Although I haven’t been writing on here, I have been busy working through Part 1, in fact I am nearly ready to get on with Project 3, so I have made myself STOP with the practical work and get organised with writing up my notes and research.
Having identified my three pieces, I was ready to write down the answers to the substance and story questions. Like the practical exercises, I found that many of the answers overlapped since all three of my items of Welsh blankets.
Piece 1: Substance
The first item I will write about is the oldest. It is made from sheep’s wool, most likely Welsh. There is no label, but this also helps to date it, since labelling only came into effect later on, at the end of the war as a way of keeping a control on price and quality, part of the rationing system. The wool has been spun and dyed with natural materials, although not sure what. Maybe madder? Since the cloth is woven, it is best not washed. Jane Beck said something about an old saying (?) that
The blanket is a carthenni (double cloth), dating from the turn of the century, about 1870. It was produced by Daniel Lewis on a 4 heddle loom. He wove all his blankets on this loom, which apparently is quite a feat for the complex designs that he created.
Much of this information is thanks to Jane Beck, who has read and researched much. Traceability is important, although ownership can sometimes be a grey area. In this case, this blanket is woven by one man from his own home. However it took some time for even an expert to work out and find who made it. Is it harder to have a personal voice in textiles than in fine art? Textiles can often carry a function, so they can journey from home to home. There are many parts to a process. With blankets, there are the farmers and their sheep. The carders, the spinners, the dyers, the weavers…. A textile can pass through many hands and last many years.
Piece 1: Story
It is clearly well worn, there is some damage particularly on two opposite edges of the blanket. It looks like it happened when it was folded up as they are in the same position along the edges. Possibly due to mice? Long term storage? Even so, it is still durable and sturdy. It still feels very strong and weighty. Also like many things, it is often the earlier ones that are better quality. Made to last! There don’t seem to be any repairs to it. I quite like fraying caused by the edges.
I imagine that this blanket will have kept someone very warm. Which was necessary at the turn of the century, where people in rural Wales may have been living in cold, damp cottages.
The blanket pattern is known as ‘Lampeter Star Quilt’ designed by the maker, Daniel Lewis. It is the same pattern as the second piece, also made by him that I chose. There is a border running all the way around. Mills and weavers stopped adding borders on two of the sides as a way of reducing waste. Without a border, the cloth could be woven and cut on the loom, and then a new blanket started straight away without rewrapping the loom.
The last part of the story questions relates to nostalgia, but I have chosen to answer this section after I have discussed my other two choices, since I think it will be repetitive in how I approach the question…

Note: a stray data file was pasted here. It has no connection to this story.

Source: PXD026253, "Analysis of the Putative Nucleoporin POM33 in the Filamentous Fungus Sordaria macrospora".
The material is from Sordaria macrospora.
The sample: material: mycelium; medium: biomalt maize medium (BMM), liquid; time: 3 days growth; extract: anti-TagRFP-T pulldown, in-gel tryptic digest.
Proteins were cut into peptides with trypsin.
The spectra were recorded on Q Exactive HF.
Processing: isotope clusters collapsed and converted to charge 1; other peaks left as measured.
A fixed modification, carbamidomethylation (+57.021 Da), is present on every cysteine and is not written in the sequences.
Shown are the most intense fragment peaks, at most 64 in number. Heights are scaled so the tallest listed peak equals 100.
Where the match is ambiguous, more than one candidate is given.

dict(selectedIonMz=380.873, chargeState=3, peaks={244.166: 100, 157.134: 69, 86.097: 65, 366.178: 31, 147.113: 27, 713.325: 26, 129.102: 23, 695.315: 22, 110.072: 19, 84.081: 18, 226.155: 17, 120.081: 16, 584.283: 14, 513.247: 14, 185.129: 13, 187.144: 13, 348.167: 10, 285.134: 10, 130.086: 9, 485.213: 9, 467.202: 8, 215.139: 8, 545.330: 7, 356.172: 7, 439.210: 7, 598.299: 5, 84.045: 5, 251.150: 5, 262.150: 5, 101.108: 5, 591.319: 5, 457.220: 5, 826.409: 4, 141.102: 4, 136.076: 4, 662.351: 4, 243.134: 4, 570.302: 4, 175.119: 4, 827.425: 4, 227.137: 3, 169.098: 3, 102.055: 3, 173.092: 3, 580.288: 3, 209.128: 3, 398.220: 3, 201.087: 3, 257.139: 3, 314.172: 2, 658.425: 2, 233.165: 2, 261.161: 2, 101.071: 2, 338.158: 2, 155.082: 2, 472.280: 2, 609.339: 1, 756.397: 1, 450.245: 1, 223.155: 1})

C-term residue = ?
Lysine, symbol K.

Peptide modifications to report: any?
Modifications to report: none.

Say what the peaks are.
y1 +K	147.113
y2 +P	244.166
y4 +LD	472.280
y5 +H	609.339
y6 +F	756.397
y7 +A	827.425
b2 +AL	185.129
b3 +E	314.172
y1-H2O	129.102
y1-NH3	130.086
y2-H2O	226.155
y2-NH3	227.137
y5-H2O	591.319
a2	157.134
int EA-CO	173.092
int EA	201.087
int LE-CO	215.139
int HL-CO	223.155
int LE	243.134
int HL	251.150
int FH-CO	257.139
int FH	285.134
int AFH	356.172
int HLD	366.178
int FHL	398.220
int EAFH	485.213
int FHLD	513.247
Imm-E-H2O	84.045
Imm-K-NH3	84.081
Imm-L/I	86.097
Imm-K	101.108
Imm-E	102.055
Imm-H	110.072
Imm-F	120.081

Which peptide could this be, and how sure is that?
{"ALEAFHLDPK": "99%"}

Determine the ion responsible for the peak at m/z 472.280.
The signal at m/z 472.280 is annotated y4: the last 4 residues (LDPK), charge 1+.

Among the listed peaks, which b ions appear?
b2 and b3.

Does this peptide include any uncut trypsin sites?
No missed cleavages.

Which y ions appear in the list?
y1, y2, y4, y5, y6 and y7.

Piece 2: Substance
The second blanket has a similar provenance to the first. It was made and designed by the same man, hand woven in his house in Barley Mow, Lampeter. The main difference is that it is dyed with aniline dyes. It amazes me that it is actually the same pattern as the one previous, and goes to show how transformational a colour palette can be in the textile world. The 2 ply (‘double cloth’, as discussed in this post ) means that the front and the back are very different.
I assume the original wool came from the fleece of a Welsh breed of sheep, since it would make sense for the woollen industry in Wales to be directly connected to it’s rural, agricultural landscape and sheep farming industry.
Most of the information has come from Jane Beck. She has researched widely and her website is now part of the National Web Archive. I have also used the book she lent me, The Welsh Woollen Industry, J.Geraint Jenkins; although Jane advised that even some of the information in there was not accurate.
Piece 2: Story
This blanket was made in the 1920’s, the indicator being the use of aniline dyes which became widespread post war. It seems to have been well kept, with no sign of wear. The colour way seems unusual to me, which is why I picked it from Jane’s collection. Jane and I both agreed that Daniel Lewis had a creative and personal approach to his weaving, and seemed to have a natural flair and feel for how colours and patterns would work in a weave.
I thought that his designs and colour palettes (amongst the others in Jane’s collection) were very forward looking and this one in particular looks quite contemporary.
Piece 3: Substance
The third piece is also a Welsh woven blanket, made of both wool and cotton. Although there is no label, a discussion with Jane led me to learn that this was likely to be a blanket from North Wales. There were a handful of cotton mills turned woollen weaving mills in Flintshire who were experimenting with using a cotton weft possibly to use up the left over cotton from their time as a cotton mill. ‘Holytex’ (or from what I have read in the book, ‘The Welsh Woollen Industry’ might be an abbreviation for Holywell Textile Mill) was the last cotton mill, originally built in 1777 for cotton spinning, and converted for wool manufacture in the 1830’s/
Much of the information about this piece is more a process of deduction using Jane’s knowledge. But it is not clear which mill produced this. All that is known is that it is Flintshire, cotton and wool blanket with natural dyes, most likely one of them being madder.
Piece 3: Story – to be continued/updated